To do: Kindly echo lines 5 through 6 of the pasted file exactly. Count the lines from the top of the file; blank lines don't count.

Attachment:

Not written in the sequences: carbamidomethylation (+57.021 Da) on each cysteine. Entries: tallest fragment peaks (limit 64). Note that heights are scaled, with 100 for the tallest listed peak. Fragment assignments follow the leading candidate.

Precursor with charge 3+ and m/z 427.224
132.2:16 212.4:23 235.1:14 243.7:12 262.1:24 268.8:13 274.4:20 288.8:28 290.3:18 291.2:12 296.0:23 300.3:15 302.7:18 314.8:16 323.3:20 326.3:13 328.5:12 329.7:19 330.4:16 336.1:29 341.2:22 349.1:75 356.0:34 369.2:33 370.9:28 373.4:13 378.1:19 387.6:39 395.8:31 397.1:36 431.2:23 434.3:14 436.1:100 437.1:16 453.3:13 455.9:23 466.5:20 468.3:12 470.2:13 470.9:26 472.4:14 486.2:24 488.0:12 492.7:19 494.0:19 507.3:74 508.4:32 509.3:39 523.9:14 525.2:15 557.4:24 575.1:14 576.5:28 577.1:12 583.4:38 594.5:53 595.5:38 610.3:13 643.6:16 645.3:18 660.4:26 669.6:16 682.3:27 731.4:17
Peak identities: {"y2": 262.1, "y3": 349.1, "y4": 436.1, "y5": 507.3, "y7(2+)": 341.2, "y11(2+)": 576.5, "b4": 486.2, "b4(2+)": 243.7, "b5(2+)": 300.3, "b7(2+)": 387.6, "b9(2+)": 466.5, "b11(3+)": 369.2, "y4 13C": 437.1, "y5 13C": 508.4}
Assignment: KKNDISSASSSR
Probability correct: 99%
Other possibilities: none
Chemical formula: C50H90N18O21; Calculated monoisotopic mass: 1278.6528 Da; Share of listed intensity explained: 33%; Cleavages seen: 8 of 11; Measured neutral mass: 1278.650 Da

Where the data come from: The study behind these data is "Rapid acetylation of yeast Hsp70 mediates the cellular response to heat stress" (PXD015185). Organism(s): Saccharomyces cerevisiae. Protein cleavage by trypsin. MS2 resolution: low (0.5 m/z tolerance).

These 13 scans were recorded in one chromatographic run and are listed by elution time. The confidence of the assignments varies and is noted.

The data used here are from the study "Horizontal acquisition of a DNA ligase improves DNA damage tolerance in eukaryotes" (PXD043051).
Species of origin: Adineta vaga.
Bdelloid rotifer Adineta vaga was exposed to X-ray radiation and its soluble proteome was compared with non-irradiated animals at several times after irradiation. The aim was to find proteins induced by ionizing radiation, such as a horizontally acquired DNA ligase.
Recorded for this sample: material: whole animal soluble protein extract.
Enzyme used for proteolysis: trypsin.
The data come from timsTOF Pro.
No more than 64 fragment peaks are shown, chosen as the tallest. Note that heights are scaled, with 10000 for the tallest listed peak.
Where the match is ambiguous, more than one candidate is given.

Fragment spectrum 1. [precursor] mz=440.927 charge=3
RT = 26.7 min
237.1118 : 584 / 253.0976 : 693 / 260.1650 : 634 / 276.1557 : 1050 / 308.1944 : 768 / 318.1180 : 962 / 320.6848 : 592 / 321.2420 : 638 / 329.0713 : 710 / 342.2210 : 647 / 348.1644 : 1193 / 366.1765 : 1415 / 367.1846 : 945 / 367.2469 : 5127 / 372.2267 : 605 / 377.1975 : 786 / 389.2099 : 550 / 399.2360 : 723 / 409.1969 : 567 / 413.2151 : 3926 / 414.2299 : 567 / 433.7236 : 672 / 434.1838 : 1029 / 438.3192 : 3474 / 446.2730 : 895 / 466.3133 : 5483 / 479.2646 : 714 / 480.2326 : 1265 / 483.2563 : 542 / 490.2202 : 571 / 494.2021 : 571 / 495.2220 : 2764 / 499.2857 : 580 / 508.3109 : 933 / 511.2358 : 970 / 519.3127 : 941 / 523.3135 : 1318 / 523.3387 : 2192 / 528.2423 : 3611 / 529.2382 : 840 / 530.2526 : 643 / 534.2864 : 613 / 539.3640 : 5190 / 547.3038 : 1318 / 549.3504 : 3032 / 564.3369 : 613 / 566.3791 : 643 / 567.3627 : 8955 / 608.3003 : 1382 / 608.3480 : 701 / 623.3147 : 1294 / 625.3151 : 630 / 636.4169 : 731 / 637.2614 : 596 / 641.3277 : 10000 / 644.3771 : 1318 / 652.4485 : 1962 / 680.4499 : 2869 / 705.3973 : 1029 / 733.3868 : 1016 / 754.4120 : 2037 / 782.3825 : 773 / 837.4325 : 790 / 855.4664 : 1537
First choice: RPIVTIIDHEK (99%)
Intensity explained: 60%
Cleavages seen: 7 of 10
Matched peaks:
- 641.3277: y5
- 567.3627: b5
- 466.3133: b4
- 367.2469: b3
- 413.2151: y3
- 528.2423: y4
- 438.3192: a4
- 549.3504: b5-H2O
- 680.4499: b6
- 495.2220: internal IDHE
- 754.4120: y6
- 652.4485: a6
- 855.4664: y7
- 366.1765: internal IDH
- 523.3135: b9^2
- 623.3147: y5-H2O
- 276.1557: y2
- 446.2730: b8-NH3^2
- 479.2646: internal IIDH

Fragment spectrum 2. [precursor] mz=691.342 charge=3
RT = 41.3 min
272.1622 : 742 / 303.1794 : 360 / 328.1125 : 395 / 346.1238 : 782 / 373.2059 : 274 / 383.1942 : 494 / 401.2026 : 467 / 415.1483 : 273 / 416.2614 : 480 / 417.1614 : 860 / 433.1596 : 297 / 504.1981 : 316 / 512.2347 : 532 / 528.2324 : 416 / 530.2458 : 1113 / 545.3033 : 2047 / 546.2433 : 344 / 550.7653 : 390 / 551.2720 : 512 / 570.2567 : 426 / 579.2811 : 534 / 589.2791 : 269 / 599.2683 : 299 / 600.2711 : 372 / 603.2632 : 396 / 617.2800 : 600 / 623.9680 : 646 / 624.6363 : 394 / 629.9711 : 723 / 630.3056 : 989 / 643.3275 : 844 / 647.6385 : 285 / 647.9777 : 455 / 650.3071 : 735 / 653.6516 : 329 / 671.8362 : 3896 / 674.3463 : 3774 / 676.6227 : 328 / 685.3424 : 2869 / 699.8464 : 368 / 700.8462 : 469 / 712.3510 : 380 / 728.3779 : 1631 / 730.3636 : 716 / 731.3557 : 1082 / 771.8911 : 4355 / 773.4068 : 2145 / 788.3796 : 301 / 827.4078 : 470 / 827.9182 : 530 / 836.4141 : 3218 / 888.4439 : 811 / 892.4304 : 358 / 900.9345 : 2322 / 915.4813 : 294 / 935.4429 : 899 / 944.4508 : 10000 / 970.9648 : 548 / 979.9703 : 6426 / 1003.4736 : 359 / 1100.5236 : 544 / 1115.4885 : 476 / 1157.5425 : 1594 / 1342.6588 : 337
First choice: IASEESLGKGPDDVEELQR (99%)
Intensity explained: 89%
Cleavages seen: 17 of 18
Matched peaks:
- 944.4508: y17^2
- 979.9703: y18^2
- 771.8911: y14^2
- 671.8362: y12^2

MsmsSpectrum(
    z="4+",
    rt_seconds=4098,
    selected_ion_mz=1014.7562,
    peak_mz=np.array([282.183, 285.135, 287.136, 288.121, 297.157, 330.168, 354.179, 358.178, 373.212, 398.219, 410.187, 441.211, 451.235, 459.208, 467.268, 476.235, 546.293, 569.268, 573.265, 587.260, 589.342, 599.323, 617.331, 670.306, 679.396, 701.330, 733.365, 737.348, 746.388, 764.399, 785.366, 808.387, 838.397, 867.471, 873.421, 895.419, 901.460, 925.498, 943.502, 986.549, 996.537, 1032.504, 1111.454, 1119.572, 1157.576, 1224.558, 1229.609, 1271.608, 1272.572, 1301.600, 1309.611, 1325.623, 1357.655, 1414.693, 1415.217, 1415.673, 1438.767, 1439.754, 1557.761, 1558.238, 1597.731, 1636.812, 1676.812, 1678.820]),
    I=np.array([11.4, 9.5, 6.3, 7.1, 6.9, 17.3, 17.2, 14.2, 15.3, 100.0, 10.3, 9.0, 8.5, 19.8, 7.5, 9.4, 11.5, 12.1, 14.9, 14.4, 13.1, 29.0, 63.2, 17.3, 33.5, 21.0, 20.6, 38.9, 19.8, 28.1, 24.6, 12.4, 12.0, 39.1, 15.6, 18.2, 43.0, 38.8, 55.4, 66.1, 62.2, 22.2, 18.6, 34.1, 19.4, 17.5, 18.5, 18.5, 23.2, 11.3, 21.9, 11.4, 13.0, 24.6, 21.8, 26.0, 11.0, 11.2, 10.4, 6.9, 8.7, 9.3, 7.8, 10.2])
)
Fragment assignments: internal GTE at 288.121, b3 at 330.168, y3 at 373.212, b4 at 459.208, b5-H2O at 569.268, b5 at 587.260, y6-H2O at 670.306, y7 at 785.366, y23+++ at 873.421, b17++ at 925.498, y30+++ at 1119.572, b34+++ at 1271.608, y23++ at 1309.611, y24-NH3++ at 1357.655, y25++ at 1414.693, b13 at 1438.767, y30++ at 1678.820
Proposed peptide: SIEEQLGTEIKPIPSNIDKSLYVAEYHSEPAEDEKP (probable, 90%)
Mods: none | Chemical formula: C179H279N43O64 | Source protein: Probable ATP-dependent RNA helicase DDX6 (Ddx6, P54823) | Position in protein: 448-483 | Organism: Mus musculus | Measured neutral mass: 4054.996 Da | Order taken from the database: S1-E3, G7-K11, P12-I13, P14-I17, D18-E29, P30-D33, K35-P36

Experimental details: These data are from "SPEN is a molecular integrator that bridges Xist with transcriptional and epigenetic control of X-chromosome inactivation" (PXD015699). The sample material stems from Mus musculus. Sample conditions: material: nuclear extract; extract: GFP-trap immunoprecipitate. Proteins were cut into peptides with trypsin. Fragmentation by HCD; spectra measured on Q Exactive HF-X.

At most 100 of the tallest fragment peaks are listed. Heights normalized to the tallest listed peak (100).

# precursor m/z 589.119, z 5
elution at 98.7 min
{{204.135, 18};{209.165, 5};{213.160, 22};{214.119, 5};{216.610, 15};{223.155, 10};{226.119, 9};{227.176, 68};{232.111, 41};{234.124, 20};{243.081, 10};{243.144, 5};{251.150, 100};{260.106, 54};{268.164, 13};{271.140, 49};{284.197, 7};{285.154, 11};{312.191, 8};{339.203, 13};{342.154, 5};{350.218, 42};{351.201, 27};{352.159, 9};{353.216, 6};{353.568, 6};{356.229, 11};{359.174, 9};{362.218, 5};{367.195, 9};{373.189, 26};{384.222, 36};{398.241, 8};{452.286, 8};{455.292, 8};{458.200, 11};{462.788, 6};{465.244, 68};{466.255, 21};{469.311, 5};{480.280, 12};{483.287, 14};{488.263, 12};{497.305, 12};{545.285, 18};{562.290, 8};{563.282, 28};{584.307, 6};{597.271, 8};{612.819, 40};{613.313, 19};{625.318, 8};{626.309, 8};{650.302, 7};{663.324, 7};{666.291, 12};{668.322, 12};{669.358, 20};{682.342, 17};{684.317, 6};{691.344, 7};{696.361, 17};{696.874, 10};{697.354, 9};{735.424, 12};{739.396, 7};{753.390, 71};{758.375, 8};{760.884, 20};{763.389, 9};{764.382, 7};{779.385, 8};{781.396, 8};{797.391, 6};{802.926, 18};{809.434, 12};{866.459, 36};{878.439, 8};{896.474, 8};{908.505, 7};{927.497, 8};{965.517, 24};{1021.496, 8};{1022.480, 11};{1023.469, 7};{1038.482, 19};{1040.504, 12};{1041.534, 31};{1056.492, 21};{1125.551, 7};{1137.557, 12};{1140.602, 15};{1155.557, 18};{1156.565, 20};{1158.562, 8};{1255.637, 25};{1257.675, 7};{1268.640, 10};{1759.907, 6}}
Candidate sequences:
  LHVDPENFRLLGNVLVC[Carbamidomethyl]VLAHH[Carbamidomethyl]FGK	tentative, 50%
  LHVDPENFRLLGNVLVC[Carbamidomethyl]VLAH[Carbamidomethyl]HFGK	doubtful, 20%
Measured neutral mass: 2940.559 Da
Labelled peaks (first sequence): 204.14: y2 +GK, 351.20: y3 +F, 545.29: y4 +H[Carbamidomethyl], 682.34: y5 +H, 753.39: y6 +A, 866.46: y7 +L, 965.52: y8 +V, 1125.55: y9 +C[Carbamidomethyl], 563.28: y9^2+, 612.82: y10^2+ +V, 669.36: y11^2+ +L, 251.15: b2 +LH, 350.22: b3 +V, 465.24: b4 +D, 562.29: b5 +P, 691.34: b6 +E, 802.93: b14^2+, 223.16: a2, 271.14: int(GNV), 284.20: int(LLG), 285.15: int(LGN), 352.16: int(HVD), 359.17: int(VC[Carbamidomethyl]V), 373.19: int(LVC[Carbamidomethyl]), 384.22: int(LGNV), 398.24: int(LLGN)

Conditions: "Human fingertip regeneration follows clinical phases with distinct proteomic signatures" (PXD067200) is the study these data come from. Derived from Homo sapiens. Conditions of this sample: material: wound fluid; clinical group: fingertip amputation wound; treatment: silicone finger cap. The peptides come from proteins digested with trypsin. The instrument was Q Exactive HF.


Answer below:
Assignment: KKNDISSASSSR
Probability correct: 99%